Encyclopedia of Astrobiology

2015 Edition
| Editors: Muriel Gargaud, William M. Irvine, Ricardo Amils, Henderson James (Jim) CleavesII, Daniele L. Pinti, José Cernicharo Quintanilla, Daniel Rouan, Tilman Spohn, Stéphane Tirard, Michel Viso

Q (Tidal Quality Factor)

Reference work entry
DOI: https://doi.org/10.1007/978-3-662-44185-5_1319

Definition

The tidal Q is a measure of a body’s response to tidal distortion and is inversely proportional to the lag angle between the tidal bulge and the position of the perturbing body. For example, on a satellite orbiting close to a planet, the satellite becomes elongated as the force of gravity is stronger at the sub-planet point than on the opposite side. As the satellite orbits, this tidal bulge does not necessarily point toward the planet, due to the satellite’s rotation. Rocky bodies tend to have Q-values near 100; giant planets and stars have Q-values near 106. However, these numbers are very difficult to measure, and the above values are probably only accurate to about an order of magnitude. The orbital evolution of the planet-satellite (or star-planet, or star-star) system is therefore a function of Q, with faster evolution for smaller Q-values.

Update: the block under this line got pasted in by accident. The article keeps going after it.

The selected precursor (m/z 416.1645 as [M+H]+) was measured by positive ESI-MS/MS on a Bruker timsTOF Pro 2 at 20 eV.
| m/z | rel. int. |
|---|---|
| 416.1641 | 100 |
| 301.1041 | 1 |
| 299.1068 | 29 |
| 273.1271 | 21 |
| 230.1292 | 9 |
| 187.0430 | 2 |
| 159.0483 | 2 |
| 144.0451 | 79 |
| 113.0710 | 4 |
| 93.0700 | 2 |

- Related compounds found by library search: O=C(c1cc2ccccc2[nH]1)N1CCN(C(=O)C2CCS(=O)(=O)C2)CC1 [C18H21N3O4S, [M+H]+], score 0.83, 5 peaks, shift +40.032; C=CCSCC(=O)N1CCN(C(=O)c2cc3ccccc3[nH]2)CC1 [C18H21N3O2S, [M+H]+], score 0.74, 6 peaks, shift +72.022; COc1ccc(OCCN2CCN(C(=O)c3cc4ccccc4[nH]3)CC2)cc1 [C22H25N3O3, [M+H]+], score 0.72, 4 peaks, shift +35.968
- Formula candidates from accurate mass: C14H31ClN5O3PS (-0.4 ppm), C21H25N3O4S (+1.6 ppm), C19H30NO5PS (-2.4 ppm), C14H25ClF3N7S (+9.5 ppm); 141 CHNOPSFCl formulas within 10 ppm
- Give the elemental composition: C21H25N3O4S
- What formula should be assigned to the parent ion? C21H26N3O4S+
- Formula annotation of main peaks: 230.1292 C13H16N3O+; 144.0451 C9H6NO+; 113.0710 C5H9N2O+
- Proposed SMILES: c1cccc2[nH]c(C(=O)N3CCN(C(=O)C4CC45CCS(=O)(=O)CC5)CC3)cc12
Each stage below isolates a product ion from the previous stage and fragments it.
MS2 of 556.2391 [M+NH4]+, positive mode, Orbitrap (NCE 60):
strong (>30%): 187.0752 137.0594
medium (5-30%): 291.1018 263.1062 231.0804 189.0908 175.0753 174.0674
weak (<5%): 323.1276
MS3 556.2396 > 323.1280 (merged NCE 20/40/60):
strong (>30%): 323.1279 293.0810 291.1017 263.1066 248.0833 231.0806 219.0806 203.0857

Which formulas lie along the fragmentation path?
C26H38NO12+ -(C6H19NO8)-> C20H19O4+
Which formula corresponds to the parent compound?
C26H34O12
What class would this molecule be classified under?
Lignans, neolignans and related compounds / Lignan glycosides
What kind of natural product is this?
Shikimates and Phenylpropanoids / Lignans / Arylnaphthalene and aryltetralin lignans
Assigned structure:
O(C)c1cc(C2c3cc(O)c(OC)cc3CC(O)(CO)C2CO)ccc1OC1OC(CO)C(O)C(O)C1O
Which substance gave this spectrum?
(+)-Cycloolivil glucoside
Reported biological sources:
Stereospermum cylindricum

Copyright information

© Springer-Verlag Berlin Heidelberg 2015

Authors and Affiliations

  1. 1.Astronomy DepartmentUniversity of WashingtonSeattleUSA